Graphene is one-atom-thick planar film of sp2-bonded carbon atoms densely arranged in a honeycomb crystal lattice. It has attracted enormous scientific and technological interest due to the outstanding electrical, mechanical, and chemical properties as well as large potential in a multitude of applications. Since the first micromechanical exfoliation of highly oriented pyrolytic graphite (HOPG) in 2004, many approaches have been pursued in graphene synthesis, including conversion of SiC to graphene via sublimation of silicon atoms at high temperature, chemical production of graphene from graphite oxide, and chemical vapor deposition (CVD) on transition metals. In particular, CVD techniques using Cu or Ni as catalysts are promising in the synthesis of large-area, near-perfect, and transferable graphene. However, in order to integrate with solid-state electronics and integrated circuits (IC), CVD conducted using a transition metal as the catalyst involves an inevitable transfer step which may introduce defects, impurities, wrinkles, and cracks, thus potentially degrading the performance of graphene-based devices. To bypass the transfer process, direct graphene growth on nonmetal materials such as silicon oxide and hexagonal boron nitride has been recently demonstrated. Without the metal catalyst, graphene fabrication is usually quite slow and the ultimate domain size of the graphene is also limited. For instance, on a hexagonal boron nitride substrate, single-crystal graphene domains with a lateral size of only 1 μm are obtained and graphene domains less than 1 μm are achieved on silicon oxide. As emphasized in the recent review by K. S. Novoselov, the game-changing breakthrough is graphene growth on arbitary surfaces, especially on semiconductor materials in order to promote better compatibility with modern microelectronics. Up to now, none of the approaches demonstrated previously involve direct deposition of graphene onto the substrate of interest, i.e., the semiconductor substrate, which is the bulk materials for complementary metal-oxide-semiconductor (CMOS) devices. Ge is considered as a promising channel material to replace conventional silicon in next-generation high-performance metal-oxide-semiconductor field-effect transistors (MOSFETs) due to its higher carrier mobility and process compatibility with Si-based microelectronics processes. In fact, Ge is both a semiconductor and a semi-metal and hence, similar to transition metals, Ge may render CVD of graphene possible, but it has not been demonstrated so far.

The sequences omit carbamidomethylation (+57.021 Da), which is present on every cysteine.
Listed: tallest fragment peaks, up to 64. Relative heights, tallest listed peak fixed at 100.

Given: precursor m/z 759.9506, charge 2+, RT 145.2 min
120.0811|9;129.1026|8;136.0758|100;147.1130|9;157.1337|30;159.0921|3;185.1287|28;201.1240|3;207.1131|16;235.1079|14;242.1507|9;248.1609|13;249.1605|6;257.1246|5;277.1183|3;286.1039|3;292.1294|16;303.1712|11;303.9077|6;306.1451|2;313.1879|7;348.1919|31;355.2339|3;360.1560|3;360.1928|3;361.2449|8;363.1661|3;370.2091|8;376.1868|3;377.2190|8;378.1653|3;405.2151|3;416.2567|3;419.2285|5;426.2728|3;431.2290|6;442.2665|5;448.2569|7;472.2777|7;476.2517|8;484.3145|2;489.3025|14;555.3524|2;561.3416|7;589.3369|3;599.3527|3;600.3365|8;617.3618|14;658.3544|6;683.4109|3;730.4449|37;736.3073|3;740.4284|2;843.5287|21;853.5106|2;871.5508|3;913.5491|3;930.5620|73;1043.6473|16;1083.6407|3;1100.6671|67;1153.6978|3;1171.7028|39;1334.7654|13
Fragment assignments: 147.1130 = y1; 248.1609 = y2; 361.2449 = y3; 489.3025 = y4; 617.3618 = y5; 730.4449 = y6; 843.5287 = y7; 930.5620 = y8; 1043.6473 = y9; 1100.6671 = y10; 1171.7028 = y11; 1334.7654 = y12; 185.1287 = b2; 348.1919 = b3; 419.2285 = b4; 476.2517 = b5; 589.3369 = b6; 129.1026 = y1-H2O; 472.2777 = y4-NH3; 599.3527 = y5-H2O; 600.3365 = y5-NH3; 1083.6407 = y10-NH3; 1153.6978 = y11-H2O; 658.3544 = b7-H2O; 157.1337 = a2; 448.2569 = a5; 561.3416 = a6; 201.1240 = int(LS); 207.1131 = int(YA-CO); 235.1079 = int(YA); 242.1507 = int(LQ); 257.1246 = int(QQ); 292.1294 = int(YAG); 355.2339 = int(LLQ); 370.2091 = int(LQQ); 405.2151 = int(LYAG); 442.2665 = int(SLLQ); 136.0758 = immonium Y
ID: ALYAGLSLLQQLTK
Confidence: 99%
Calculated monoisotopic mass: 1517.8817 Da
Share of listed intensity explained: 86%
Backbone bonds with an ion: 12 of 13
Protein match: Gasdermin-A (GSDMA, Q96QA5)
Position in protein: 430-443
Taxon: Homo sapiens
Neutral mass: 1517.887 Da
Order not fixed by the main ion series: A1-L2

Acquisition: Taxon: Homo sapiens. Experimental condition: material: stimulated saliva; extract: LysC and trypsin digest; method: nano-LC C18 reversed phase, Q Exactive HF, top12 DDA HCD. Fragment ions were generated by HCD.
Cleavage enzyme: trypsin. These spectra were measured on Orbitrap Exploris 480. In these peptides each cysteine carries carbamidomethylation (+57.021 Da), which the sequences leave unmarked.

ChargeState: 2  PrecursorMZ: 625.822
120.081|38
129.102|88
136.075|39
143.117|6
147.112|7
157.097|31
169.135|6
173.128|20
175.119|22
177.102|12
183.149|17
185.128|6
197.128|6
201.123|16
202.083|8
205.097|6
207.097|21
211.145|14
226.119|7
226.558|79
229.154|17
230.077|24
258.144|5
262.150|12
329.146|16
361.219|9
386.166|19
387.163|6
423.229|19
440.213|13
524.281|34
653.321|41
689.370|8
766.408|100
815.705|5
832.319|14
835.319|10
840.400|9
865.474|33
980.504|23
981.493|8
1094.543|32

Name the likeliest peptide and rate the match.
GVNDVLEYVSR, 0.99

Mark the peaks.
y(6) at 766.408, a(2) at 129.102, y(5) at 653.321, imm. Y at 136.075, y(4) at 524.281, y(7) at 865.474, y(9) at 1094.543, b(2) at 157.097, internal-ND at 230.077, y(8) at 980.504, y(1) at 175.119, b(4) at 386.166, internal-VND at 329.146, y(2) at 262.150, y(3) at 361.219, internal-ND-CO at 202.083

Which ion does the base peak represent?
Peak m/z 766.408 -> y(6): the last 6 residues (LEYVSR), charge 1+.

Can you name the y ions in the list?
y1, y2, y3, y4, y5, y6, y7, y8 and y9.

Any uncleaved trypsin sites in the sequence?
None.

We report here direct fabrication of large-area graphene on Ge without a metal foil by CVD (Methods; Supplementary Figure S1). Under the optimal conditions, homogeneous monolayered graphene with superior quality can be produced on the Ge wafer. This process obviates the need for the formerly inevitable transfer step in the production of graphene with a large area. Furthermore, the resulting graphene-on-Ge(GOG) substrate may be used directly to fabricate Ge-based devices for high-speed electronic and optoelectronic applications based on conventional microelectronics technology.


Condition optimization for graphene growth

Figure 1(a) shows the Raman spectra acquired from the graphene films deposited at different temperatures. At 800°C or lower, the typical features of graphene, i.e., the 2D peak at ~2710 cm−1and the G peak at ~1580 cm−1, appear. However, a large defect related D peak emerges near 1350 cm−1 with a peak intensity ratio of ID/IG  1.8, indicating the presence of defects in the graphene layer. The crystalline quality is gradually improved with increasing temperature from 800°C to 910°C as evidenced by the attenuation in the D peak. The peak intensity ratios ID/IGdecrease obviously from 1.8 to 0.04 and no appreciable D peak is observed when the growth temperature is increased to 910°C. The improved crystalline quality is confirmed by selected area electron diffraction (SAED). The sample deposited at 800°C shows SAED pattern in Figure 1(b) with a diffuse diffraction ring pattern typical of a disordered structure. With increasing growth temperature, the SAED pattern of the graphene film changes from a ring pattern to a spot pattern, as shown in Figure 1(c–e) and the optimal temperature determined experimentally is 910°C.
Figure 1: Structural and crystalline quality characterization of graphene films grown at various temperatures.